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mark@markwall.co.uk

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Always on duty?

I read a report this morning about the dangers of poor mental health for PR professionals. The Wellbeing Guide from Charity Comms is an excellent piece of work and a timely warning. I recommend it, and them.(https://www.charitycomms.org.uk/wellbeing-guide)

But I won’t be worrying.

The tricky thing for me is that one of my proud boasts is that I am always on duty; I always answer the phone; I never hide away or cause delay. I know that my clients, and journalists I need to work with, don’t want an answerphone message or an out of office, they get too much of that already. They pay me because I’m there when they need me, and they don’t have to pay me when I’m not. Rather than having someone in the office with the pay clock ticking, I’m available to be used as and when; like a flexible PR tap. But a tap that communicates really well and has both a strategically sound mind and a tactical understanding of media cycles. So not really like a tap at all.

So how is my mental health? I feel fine. The kids keep me sane, the dog keeps me active, Netflix keeps me relaxed. I would prefer to be available rather than have strict hours.

The bonus of course is that I am not always busy. So I did watch far more of the Ashes than many of my industry colleagues and me and Daisy have the time to pound the canal path in search of fitness and fresh air. (The “c” in that last sentence is fairly important.)

It is hardly a radical view to say that we all need balance. It might be slightly more radical to say that there are not any rules that everyone needs to follow. Loads of people tell me to turn my phone off at weekend or leave the laptop at home when I go on holiday. But I enjoy my weekends more and throw myself into holidays with greater abandon (Olu Deniz this year as you ask) because I know I am in contact and can sort things out. Otherwise I’d worry about hundreds of emails and lost contracts.

So look at the Charity Comms piece, take their advice if it works for you and look after yourself. But don’t follow any rules that you don’t want to.

Must go, the phone’s ringing….

You don’t have to do valentines

I’ve never been a fan of Valentine’s Day.

Don’t get me wrong, I like to think of myself as romantic. I love flowers; I like the little gesture that means a lot; I am not averse to candlelight and good food.

But the trouble with Valentine’s Day is the pressure. You simply must be paired up, happy and “loved up” or somehow you are a failure. This one day out of 365 it is essential to be in some kind of idyllic relationship. And the pressure is significant. Cards everywhere, red hearts in every shop, roses and soppy music wherever you turn.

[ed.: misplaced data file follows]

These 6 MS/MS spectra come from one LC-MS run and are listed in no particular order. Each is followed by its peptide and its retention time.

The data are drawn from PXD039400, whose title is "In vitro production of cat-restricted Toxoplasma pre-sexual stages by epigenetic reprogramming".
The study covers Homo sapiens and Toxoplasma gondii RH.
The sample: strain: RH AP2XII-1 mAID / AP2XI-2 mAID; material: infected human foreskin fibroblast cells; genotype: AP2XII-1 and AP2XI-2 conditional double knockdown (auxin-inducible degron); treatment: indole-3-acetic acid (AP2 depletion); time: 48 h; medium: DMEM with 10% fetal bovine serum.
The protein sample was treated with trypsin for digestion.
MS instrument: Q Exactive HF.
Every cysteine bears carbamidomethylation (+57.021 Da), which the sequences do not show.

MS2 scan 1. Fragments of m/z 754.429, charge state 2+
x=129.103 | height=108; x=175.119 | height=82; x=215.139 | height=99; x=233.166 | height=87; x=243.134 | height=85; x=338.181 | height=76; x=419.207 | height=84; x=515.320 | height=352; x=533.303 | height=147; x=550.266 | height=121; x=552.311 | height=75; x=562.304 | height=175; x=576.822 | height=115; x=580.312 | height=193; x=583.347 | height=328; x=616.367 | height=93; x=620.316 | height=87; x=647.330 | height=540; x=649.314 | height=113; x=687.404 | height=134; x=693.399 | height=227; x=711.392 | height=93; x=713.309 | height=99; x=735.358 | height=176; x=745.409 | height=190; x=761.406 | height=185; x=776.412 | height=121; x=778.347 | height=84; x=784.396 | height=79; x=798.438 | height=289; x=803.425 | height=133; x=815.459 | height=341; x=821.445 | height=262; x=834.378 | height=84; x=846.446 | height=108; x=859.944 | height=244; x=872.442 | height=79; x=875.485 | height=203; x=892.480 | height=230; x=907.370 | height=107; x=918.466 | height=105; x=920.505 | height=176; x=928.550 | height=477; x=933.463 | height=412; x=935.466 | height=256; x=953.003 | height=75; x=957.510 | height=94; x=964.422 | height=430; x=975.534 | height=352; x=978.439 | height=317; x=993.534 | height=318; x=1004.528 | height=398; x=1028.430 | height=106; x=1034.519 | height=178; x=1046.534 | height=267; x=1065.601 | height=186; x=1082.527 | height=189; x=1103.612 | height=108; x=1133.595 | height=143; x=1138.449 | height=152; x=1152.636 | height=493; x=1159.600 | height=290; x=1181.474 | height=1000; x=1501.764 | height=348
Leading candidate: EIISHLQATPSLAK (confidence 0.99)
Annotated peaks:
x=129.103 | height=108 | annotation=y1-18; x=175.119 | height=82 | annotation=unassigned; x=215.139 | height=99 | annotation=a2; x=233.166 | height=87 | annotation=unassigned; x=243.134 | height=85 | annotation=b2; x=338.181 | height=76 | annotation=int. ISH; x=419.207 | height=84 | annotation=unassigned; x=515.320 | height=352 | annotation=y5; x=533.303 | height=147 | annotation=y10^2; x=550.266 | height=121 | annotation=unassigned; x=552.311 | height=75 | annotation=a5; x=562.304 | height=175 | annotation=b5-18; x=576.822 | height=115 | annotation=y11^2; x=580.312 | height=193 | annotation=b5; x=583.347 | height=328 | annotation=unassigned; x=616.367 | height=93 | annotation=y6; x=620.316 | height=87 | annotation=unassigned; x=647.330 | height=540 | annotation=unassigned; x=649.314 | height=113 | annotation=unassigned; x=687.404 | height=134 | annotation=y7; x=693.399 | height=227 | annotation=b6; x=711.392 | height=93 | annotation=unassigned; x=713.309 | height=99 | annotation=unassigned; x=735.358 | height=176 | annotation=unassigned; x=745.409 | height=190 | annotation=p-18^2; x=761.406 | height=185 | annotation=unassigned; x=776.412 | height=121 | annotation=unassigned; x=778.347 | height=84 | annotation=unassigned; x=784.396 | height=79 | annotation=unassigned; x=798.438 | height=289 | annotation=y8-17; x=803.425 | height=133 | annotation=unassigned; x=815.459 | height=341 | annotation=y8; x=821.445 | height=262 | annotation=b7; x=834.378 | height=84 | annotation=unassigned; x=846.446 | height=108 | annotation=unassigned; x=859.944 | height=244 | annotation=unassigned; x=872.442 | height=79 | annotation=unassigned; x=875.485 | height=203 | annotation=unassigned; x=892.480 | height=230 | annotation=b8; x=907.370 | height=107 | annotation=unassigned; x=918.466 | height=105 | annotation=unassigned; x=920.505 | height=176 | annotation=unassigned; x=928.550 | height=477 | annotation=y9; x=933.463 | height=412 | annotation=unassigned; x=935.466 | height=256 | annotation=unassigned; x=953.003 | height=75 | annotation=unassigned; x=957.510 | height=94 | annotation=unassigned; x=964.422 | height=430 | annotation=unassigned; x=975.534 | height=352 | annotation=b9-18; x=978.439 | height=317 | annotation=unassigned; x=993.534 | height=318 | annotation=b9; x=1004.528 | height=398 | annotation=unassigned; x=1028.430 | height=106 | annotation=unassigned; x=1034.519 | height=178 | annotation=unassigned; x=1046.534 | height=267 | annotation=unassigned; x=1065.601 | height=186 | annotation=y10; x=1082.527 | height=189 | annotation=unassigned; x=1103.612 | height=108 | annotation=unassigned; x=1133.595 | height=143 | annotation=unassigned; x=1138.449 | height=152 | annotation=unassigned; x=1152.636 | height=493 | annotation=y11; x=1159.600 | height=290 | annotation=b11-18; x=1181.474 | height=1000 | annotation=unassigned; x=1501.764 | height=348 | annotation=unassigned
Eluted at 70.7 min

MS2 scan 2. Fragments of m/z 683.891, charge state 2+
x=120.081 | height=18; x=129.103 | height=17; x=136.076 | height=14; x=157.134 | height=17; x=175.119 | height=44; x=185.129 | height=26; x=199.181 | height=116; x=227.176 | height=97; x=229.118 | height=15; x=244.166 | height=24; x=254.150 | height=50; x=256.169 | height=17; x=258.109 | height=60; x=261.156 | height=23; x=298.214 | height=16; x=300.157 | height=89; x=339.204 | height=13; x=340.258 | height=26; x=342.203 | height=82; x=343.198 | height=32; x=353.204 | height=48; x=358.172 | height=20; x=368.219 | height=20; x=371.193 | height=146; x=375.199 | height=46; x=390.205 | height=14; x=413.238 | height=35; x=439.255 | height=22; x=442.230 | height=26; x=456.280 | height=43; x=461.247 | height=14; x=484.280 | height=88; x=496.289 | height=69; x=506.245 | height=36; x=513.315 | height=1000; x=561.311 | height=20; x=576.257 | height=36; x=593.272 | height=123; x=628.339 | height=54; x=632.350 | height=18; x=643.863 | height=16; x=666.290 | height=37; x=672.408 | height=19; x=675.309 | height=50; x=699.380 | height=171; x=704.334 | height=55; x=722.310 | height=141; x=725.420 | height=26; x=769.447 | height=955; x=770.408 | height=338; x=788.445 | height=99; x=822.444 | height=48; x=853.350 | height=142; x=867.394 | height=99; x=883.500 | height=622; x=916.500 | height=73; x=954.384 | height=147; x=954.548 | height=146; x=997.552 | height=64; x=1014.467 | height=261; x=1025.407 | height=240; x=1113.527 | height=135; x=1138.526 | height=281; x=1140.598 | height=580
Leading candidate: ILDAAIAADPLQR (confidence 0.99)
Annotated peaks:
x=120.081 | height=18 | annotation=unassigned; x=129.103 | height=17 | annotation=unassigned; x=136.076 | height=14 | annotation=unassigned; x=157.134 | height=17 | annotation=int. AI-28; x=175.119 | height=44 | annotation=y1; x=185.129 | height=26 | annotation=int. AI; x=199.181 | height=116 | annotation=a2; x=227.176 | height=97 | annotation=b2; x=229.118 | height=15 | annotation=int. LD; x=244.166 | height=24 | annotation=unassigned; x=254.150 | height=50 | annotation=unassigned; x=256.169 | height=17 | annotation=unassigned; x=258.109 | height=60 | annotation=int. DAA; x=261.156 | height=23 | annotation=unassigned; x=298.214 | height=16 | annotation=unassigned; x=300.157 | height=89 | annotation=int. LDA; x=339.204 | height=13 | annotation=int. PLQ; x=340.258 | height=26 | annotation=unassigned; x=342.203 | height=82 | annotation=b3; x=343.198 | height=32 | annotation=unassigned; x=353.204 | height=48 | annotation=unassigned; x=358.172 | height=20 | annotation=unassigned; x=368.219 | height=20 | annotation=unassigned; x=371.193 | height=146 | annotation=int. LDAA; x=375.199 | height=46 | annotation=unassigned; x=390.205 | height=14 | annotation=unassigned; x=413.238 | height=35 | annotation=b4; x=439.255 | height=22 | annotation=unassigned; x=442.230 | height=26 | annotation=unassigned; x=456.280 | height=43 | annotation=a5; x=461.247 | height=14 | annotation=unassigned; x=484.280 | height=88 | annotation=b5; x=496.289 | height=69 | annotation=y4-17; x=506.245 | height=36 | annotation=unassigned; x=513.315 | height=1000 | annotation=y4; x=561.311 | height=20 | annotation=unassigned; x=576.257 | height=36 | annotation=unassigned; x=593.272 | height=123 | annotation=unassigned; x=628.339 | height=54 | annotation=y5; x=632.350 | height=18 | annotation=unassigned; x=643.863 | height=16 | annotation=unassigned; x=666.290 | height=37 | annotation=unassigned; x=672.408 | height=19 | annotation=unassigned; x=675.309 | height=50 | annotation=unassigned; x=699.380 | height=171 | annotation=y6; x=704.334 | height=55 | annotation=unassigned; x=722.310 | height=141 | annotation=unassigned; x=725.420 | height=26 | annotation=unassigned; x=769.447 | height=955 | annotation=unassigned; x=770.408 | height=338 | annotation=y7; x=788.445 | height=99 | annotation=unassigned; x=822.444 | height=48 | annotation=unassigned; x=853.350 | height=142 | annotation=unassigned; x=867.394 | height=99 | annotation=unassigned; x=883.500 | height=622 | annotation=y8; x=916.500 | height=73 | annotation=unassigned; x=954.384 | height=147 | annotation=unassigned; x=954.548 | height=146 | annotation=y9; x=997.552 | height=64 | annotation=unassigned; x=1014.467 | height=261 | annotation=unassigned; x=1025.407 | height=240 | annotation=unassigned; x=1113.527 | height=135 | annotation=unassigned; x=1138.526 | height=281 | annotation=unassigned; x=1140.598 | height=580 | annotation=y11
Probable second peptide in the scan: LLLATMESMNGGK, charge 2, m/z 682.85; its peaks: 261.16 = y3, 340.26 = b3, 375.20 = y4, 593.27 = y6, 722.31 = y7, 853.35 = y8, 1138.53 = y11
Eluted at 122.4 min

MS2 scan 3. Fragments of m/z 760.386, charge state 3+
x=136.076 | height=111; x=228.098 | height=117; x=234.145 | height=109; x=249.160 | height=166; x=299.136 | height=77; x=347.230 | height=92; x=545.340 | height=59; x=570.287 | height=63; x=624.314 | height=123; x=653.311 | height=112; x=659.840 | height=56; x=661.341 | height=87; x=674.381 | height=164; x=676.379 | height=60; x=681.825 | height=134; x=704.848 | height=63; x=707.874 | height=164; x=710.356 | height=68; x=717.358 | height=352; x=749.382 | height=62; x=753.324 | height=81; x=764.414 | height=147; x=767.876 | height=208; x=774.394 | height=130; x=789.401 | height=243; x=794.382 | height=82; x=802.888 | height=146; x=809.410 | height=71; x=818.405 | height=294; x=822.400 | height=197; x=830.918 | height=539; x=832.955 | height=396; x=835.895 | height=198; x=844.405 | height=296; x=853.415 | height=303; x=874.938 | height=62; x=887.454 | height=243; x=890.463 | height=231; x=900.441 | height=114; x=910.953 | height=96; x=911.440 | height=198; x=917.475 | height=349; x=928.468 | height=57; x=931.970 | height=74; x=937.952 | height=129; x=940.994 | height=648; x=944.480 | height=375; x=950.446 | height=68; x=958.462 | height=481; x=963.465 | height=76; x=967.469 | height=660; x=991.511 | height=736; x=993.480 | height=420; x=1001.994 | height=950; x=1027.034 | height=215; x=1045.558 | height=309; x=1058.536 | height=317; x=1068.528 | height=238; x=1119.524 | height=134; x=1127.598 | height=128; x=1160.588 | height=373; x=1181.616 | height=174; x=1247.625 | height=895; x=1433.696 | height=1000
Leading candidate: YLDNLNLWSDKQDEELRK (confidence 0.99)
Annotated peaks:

This has two effects

Firstly, for those people in relationships it creates yet more stress to be the perfect partner. It is almost impossible to live up to the hype and be a wonderful valentine. And relationships in the modern world are tricky enough without this added pressure.

And for single people it can be a difficult day. Whether they want to be in a relationship or not, it seems as if the world and the media are shouting at them for being alone.

Why does this matter? Surely it is just a way for the card manufacturers, the flower sellers and the restaurants to drum up business. Well, yes and no.

Researchers in the US recently reviewed over 200 studies into loneliness that looked at 4 million individuals. What they concluded was quite shocking. They found that loneliness and social isolation pose a greater risk to public health than obesity.

Dr Holt-Lunstad of the Brigham Young University of Utah said: “There is robust evidence that social isolation and loneliness significantly increase risk for premature mortality, and the magnitude of the risk exceeds that of many leading health indicators. With an increasing aging population, the effect on public health is only anticipated to increase. Indeed, many nations around the world now suggest we are facing a ‘loneliness epidemic’.”

To be blunt, loneliness kills.

So maybe the huge and over dramatic emphasis on Valentine’s Day is not helpful, simply exacerbating the loneliness that many people feel.

At Healthwatch Bristol we are launching a campaign “You don’t have to do Valentines!” Feel free to celebrate it if you want, but don’t feel that you have to. There is nothing wrong with being on your own, or being with a partner but ignoring the whole thing.

So keep an eye on our twitter feed that will celebrate lots of great things that happened on 14th Feb throughout the years, and use #youdonthavetodovalentines to tell us what you are doing this year.

And me? Well, me and daisy will be sitting on the sofa, cuddled up, watching telly.

Blog - You don't have to do valentines 2